“Together with our community, we will always strive to create less harm and more good in the world,” wrote CEO and founder of Glossier, Emily Weiss, in a letter last week (03/12/20) announcing that the brand would temporarily close its stores while her staff would be paid. This made the retailer one of the first to proactively put public health ahead of business objectives, demonstrating that they act upon their core value of devotion to their customers’ interests.
With the need for intense social distancing rapidly increasing and foot traffic sharply decreasing by -31% during the week of March 13, retailers outside the grocery and pharmacy industry, such as Nordstrom, Macy’s, Neiman Marcus and Bloomingdale’s, have recently followed suit, putting further emphasis on their online channels.
However, should retailers not offering essential merchandise like groceries, household goods, and health products stop here? Are there other opportunities that go beyond the facilitation of social distancing? Major brands across industries have started to identify how they can add additional, crucial value to consumers during this time of crisis and are acting upon it:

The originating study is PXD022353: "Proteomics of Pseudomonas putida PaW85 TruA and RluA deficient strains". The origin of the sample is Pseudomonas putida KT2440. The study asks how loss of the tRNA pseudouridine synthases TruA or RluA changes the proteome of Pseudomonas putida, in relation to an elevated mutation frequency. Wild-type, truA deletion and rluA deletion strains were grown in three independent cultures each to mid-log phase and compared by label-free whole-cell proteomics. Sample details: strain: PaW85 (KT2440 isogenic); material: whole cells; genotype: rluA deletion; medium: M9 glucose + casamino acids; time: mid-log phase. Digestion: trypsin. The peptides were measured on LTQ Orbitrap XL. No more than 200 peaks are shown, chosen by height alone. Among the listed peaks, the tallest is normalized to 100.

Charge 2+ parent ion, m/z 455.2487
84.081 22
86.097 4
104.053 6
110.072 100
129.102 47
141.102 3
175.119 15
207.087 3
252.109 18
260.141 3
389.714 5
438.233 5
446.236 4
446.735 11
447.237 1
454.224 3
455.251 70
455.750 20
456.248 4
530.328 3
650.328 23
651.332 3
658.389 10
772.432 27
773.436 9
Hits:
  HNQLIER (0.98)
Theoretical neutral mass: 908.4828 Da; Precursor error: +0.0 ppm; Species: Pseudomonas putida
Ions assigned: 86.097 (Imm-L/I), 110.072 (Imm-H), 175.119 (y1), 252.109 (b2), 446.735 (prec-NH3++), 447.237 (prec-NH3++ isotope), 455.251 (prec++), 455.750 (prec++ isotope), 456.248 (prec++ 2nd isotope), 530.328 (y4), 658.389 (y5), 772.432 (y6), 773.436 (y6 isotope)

- LVMH, the world’s largest luxury fashion conglomerate, announced Sunday (03/15/20) that they would convert their perfume factories to make hand sanitizers, helping to overcome the shortage Europe is experiencing. The products will be distributed free of charge to health authorities.
- Automaker Hyundai is reviving its Hyundai Assurance Job Loss Protection Program, which they first introduced in 2009 to help protect car owners who had lost their job. Ford has pursued a similar initiative by introducing its own car payment relief program, designed to help existing Ford vehicle owners as well as prospective ones.
- Facebook announced the launch of its Small Business Grant Program Tuesday (03/18/20), offering $100M in cash grants and ad credits to help small businesses that are struggling to survive.
- Hotels like the Best Western Great Britain are in discussions to offer their hotels across the UK as temporary hospitals to help the NHS rapidly expand its services if needed.
These companies are demonstrating how businesses can positively impact people’s lives during this time by identifying opportunities across their ecosystems and designing solutions that help alleviate fears and threats.
Across industries, we as organizations should not only react to the changes required by this pandemic, but allow ourselves to take a step back, assess the situation and identify how our companies can contribute to societies’ pressing needs – even if it means that commercial initiatives will take a back seat for now.
Contributed by: Heidi Allen, Senior Director, Experience Strategy, Integer Dallas